As it is, India does not fare especially well, either in its per capita spending on health, nor even in the bang for its health buck, as shown by indicators such as mortality rates of children under five years of age. India’s total health expenditure per capita in 2006 was $109, compared to countries that had the most success in reducing mortality rates of children under five: Chile’s total health expenditure per capita was $697, Malaysia’s was $500 and Thailand’s was $346.
Even among countries with similar spending, India fared worse than, say, Mongolia, which had a total per capita health expenditure of $149. What is perhaps even more shocking is that India underperformed a country such as Tajikistan, with a total health expenditure of $71 — far less than India’s $109. In fact, Tajikistan has a Health-Adjusted Life Expectancy (HALE) that is 4.3 years less than that of Sweden. This figure is less than the difference between Sweden and the US.
An example from the WHO report is illustrative. A Delhi housewife needs to visit a doctor. She chooses to go to a clinic close to her home that advertises the services of a “Gold Medallist, MBBS”. But the doctor our Delhiite actually meets was trained in traditional ayurvedic medicine through a long-distance course, because the gold-medallist has ‘franchised’ out her name. The example is familiar to all of us, even those who pay hundreds of rupees to see doctors who, one finds out later, deign to meet only their VIP patients.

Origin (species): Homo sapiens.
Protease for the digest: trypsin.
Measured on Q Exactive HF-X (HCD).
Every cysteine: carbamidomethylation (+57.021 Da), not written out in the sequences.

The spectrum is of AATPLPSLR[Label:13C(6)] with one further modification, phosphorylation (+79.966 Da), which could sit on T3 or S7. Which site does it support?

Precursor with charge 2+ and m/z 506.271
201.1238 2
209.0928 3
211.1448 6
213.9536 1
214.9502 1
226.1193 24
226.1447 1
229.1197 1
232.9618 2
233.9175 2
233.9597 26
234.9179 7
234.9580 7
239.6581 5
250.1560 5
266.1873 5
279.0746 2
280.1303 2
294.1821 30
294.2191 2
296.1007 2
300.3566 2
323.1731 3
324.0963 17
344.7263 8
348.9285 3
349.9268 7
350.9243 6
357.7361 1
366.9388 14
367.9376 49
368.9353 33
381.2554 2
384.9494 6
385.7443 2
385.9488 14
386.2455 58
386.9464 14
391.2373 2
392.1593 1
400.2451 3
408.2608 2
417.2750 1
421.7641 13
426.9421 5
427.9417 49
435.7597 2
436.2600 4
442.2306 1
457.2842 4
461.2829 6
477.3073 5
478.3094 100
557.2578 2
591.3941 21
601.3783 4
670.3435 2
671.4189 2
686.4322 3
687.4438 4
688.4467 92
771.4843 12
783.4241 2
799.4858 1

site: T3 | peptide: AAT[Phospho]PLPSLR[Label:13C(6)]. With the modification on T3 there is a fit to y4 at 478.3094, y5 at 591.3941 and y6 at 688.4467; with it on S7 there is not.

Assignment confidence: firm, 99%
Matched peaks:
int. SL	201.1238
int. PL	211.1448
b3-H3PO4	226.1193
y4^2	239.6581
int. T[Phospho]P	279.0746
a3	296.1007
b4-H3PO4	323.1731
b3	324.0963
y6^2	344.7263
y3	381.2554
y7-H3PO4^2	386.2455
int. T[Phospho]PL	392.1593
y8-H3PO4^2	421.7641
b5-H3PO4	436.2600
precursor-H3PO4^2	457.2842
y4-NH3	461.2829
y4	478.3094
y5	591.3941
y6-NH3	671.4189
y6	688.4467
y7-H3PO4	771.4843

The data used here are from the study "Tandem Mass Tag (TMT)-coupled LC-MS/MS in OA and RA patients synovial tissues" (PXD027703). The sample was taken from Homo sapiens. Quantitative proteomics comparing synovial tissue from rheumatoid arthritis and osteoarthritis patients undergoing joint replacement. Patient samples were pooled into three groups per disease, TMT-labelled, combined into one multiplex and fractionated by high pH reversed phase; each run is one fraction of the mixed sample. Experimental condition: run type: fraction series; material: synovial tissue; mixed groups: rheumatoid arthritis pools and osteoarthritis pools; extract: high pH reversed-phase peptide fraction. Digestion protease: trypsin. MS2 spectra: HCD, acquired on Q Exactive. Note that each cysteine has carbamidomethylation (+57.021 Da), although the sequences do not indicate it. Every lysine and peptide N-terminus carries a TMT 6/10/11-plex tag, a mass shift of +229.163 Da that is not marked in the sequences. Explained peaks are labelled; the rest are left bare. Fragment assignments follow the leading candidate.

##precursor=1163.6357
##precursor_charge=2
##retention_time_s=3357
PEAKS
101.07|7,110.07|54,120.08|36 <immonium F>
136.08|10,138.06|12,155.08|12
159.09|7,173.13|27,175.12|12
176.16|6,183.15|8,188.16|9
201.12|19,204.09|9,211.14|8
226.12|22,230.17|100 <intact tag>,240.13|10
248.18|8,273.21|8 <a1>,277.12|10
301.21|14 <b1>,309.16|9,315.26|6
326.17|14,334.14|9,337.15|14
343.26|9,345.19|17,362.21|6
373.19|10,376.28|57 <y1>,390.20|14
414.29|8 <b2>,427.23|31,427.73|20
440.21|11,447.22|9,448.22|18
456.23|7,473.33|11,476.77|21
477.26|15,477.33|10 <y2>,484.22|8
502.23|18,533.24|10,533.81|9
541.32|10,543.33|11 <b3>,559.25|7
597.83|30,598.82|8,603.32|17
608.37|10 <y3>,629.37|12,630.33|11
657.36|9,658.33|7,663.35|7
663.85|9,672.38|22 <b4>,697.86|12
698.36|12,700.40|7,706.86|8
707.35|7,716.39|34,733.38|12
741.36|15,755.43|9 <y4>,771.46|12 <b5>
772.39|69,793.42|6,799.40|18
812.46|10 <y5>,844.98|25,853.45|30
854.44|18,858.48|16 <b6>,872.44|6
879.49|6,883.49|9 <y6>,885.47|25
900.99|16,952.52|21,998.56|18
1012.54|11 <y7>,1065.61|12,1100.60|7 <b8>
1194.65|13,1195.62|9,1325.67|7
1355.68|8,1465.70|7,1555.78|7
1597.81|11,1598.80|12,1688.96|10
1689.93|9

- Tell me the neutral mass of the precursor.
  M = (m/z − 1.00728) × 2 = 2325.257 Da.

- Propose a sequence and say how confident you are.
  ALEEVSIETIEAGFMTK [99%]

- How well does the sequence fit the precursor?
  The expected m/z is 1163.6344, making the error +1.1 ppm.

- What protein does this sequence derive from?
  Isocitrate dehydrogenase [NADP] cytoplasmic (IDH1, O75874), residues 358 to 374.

India now has the largest privatised health system in the world, with about 80 percent of treatments paid for by users. While India’s elite hospitals and clinics market themselves to medical tourists from developed countries, the poorest 20 percent of Indians have a mortality rate that is twice that of the richest quintile.
The sudden onset of serious illness in a family is one of the biggest reasons for indebtedness. Perhaps, the solution is not more loans for poor farmers, but better healthcare at the most basic level?
The costs of poor public conditions include reduced attraction for investors and tourists; continued expenditure on combating diseases which should have become history by now, such as dysentery and cholera; and labour productivity foregone, the World Bank report concluded. The poor pay a high price in debility, reduced earning capacity and death. The rich, who may not die as often from communicable diseases, nevertheless suffer repeated episodes of morbidity, which are reflected in high rates of stunting amongst their children, says the report.